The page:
Squamous cell carcinoma  often presents as a central lesion which invades the hilum and mediastinum.11,12  In  the present study  hilar mass was seen in 62% cases of squamous cell carcinoma.

                Cavitation occurs in 82%  of cases with squamous cell carcinoma 13 but in the present study it was seen  in only 5.7% cases.

                Adenocarcinoma of the lung often presents as a peripherally located lesion on chest radiographs11 Mayo clinic study reported its peripheral location in 72% of cases4 while Daniel et al14 found the peripheral tumor in only 49% cases and reported that  there is  no statistically significant difference between adenocarcinoma and squamous cell carcinoma presenting as a peripheral or central mass.14 Hollings  observed that 51% cases in his study presented with either hilar or hilar and mediastinal masses.15 In the present study  half of the cases with  adenocarcinoma appeared as hilar masses.

Small cell carcinoma commonly manifests as a hilar mass, but this classic presentation is because of hilar and mediastinal nodal metastases while the main tumor remains occult.11,16 In our study 83.3% cases of small cell carcinomas presented as a hilar mass and the rest with widening of mediastinum.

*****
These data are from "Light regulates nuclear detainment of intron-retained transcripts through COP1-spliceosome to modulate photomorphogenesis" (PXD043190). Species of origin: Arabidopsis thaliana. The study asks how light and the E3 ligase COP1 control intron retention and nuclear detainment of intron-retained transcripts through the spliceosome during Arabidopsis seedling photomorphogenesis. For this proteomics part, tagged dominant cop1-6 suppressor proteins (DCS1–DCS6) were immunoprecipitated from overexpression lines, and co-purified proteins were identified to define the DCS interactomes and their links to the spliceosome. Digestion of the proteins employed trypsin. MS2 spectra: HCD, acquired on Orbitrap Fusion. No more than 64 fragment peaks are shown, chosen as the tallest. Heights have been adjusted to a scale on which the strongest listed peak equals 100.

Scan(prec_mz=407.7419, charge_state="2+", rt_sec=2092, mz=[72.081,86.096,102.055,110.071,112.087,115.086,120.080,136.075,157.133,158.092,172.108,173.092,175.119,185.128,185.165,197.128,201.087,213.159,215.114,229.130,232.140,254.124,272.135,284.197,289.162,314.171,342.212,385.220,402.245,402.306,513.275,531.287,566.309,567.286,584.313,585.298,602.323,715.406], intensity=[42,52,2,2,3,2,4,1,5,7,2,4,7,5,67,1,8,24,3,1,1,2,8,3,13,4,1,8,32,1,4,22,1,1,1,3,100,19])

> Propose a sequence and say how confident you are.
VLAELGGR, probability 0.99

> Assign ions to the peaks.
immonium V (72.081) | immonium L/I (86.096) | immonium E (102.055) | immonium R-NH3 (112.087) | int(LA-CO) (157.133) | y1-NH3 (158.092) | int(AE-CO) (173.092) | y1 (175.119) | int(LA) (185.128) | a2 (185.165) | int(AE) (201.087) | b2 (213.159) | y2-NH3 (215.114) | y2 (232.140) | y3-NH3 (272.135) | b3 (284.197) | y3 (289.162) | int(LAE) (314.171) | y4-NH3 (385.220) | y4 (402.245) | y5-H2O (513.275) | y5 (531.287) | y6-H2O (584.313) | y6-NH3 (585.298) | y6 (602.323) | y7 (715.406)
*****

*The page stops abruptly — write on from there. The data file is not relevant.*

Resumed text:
Large cell carcinoma is usually considered as a peripheral mass.11 In our study it was true in 50% cases.4 We found pleural effusion in 2.8% cases with  bronchogenic carcinoma as compared to  4% of the Mayo clinic results, while other report showed pleural effusion in 24% cases.14 According to Sharma, isolated pleural effusion was present in 3.8% cases of squamous cell carcinoma, 22% cases of adenocarcinoma and in  4% cases of small cell lung cancers.12 In our study pleural effusion was  seen in one case only that had  adenocarcinoma.

                Larger studies are required to confirm our findings that characteristic radiological patterns are found in specific bronchogenic carcinoma.